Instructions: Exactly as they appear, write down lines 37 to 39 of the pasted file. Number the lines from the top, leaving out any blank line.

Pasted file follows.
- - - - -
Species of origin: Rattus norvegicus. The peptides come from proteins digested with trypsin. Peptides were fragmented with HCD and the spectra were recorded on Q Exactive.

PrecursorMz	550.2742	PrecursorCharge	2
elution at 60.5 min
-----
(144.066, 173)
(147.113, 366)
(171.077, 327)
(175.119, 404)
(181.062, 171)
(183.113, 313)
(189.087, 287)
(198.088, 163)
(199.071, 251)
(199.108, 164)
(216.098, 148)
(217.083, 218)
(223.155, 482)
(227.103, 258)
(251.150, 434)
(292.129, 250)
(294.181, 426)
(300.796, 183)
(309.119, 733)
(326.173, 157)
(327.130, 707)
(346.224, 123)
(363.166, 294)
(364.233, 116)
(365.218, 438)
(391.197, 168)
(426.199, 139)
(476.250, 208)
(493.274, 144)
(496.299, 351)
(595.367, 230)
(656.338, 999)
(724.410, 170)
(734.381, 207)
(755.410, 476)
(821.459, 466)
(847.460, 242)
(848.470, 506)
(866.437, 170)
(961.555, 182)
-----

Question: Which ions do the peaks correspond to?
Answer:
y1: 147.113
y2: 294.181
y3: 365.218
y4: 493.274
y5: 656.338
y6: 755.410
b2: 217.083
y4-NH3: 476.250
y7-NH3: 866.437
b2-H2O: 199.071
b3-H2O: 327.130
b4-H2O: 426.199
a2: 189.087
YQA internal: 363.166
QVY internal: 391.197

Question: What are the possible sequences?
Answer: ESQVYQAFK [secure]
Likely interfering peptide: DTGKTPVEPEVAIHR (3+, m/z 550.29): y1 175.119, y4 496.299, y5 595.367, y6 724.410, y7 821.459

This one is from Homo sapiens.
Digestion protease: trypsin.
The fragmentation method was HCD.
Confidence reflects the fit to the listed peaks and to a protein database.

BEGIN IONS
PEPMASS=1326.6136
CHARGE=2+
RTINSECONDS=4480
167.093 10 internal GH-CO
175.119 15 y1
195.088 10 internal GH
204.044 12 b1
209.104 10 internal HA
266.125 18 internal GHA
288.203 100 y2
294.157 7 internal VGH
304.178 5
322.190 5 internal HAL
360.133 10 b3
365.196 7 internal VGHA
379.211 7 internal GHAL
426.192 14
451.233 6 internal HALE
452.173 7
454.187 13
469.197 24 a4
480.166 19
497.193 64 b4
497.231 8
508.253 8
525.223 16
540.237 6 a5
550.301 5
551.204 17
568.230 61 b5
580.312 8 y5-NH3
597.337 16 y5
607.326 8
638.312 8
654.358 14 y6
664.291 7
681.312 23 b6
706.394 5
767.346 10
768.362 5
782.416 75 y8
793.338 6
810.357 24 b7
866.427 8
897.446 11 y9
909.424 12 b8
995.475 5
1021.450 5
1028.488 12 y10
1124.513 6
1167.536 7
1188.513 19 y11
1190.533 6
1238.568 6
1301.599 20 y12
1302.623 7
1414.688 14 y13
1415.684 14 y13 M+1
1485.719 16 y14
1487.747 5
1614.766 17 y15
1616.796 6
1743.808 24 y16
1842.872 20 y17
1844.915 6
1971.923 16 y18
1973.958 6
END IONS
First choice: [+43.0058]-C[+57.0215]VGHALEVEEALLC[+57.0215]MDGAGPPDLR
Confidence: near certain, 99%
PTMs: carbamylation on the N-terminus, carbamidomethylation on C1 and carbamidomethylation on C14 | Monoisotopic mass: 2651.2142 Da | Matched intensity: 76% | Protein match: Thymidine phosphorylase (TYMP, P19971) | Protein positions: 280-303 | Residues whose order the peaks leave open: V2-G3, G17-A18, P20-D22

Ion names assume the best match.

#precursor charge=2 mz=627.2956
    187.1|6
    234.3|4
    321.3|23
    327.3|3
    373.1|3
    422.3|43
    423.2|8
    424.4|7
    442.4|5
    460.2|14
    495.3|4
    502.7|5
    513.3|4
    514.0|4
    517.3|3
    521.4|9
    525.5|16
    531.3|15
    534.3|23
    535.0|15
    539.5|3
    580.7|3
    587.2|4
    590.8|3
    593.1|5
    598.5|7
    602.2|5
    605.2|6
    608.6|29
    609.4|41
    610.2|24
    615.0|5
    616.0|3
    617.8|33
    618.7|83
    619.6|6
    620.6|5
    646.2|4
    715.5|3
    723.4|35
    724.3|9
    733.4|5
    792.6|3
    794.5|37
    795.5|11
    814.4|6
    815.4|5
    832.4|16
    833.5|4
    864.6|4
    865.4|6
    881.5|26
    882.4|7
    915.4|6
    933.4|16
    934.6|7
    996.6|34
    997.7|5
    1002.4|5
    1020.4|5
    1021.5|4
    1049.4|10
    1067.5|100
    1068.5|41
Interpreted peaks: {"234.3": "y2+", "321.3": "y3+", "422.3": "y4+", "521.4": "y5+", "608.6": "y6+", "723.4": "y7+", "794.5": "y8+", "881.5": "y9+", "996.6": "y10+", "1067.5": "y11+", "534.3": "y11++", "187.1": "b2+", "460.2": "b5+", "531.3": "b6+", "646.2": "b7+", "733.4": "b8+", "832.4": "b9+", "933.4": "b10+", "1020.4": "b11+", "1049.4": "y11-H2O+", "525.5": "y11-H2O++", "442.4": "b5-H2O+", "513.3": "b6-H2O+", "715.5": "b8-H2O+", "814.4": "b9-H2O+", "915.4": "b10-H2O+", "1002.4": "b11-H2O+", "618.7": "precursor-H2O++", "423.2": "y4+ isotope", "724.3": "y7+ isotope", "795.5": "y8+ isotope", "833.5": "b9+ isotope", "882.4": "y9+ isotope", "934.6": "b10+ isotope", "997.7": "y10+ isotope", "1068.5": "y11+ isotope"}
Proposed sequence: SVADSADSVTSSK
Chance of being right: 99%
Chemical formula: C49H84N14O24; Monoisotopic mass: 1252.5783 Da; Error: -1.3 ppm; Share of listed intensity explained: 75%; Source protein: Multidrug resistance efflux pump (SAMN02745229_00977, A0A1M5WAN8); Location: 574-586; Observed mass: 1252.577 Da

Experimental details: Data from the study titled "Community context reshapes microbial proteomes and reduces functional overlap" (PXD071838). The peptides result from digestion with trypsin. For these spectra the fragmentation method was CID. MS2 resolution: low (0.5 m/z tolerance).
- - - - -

(724.410, 170)
(734.381, 207)
(755.410, 476)